In Taos County, we have several organizations working to get back in alignment with natural cycles. One group is the Taos County CWPP (Community Wildfire Protection Plan) Core Team, which was sparked by the late Ron Gardiner, a Questa resident with a passion for watershed protection. The collaborative group includes federal, tribal, and state agencies, county and municipal governments, neighborhood associations, Firewise Communities* and individual landowners. Anyone is welcome to attend either by Zoom meetings or join us on outdoor field trips until we can all get together again around the table.
This group explores ideas and identifies priorities for “landscape scale restoration.” This involves mechanical fuel reduction and prescription (RX) burning, which are often dovetailed.

There are basically two types of RX burns—broadcast burns and pile burns. Broadcast burns can cover a large landscape very quickly and emulate a natural fire. Fire managers work out details to make sure the fire behavior is within certain parameters for optimum fuel consumption and that the smoke ventilation is the best it can be. The objective is to have a healthy mosaic of land with the most efficient use of resources (people, engines, and sometimes a helicopter), with the least possible amount of smoke impact on communities.

Photo by Chris Cote

Pile burns work basically the same way, and the process follows mechanical fuel treatments. The excess fuel, usually cut with chainsaws, has been piled and is burned in colder times outside of fire season, when the likelihood of escape is very low. Sometimes a hybrid technique is applied, where the fuels are cut, left on the ground (lop and scatter), and then broadcast-burned.

These days we might see a remote smoke column get larger and wonder why. Managers understand that a natural ignition can be allowed to reintroduce itself into the ecosystem for “resource benefit.” If it is deemed no threat to communities or infrastructure, the fire will be monitored and managed. Any human-caused wildfire (not RX) will be suppressed.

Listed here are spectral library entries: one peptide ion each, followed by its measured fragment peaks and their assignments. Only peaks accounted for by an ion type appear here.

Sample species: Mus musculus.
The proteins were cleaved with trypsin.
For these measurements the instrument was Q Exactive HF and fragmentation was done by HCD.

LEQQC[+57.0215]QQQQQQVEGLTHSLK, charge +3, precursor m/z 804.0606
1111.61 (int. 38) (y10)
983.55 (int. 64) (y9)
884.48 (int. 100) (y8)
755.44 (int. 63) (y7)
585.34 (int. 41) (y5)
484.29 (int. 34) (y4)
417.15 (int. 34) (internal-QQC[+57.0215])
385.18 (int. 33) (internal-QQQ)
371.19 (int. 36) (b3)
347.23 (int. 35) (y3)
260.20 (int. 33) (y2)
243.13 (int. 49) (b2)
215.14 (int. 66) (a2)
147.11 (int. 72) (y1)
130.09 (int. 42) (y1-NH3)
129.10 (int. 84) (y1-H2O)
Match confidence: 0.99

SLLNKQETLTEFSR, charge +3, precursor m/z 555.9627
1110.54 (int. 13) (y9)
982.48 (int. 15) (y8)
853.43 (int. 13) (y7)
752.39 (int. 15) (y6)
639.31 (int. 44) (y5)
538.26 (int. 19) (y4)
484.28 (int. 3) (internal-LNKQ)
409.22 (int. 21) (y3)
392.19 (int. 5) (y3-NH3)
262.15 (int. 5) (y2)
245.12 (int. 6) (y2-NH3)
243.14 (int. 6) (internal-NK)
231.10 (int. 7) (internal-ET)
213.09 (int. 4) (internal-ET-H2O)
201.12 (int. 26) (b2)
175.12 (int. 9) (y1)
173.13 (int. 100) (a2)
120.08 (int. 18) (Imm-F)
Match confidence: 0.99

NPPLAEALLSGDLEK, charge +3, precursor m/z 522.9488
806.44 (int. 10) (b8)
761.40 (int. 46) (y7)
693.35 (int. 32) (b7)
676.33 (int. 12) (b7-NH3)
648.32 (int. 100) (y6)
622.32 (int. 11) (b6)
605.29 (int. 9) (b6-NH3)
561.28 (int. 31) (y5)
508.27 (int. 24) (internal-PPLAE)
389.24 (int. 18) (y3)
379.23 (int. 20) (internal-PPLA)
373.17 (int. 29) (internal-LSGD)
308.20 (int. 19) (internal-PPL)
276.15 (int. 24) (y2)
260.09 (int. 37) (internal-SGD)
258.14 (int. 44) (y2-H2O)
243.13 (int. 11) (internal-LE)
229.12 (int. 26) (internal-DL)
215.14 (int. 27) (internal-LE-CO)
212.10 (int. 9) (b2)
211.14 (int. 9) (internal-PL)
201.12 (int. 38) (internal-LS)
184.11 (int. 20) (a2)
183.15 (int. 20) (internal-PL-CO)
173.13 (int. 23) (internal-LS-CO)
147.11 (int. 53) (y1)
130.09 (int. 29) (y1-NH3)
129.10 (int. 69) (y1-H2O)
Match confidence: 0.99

There are hundreds of successful RX fires that run smoothly and safely. Very occasionally something might go wrong. However, the risk of allowing fuels to continue to accumulate unchecked poses a much greater threat. It is not the position of this article to justify accidents, only to put forth that the foremost priority of any prescription burn management team is the safety of firefighters and civilians—and following that is the health and protection of the land and communities that we all love.

To become involved with the Taos CWPP Core Team, contact JR Logan, Taos County WUI Coordinator, at johnrogerlogan@gmail.com.

Find information about Wildfires and RX burns at https://nmfireinfo.com

*Find information about becoming a Firewise community at https://www.nfpa.org/Public-Education/Fire-causes-and-risks/Wildfire/Firewise-USA


  • Chris Cote

    Chris Coté, of Wildfire Fit, is available for consultation and wildfire risk reduction assessments. Chris has been a wildland firefighter for 20 years with hand crews, helicopters, and engines. He is a former Chief of the Latir Volunteer Fire Department and a NFPA Certified Wildfire Mitigation Specialist. He now runs Wildfire Fit, a business to help us get ahead of the threat of wildfire. Contact him at (575) 779-5937 or WildfireFit.net.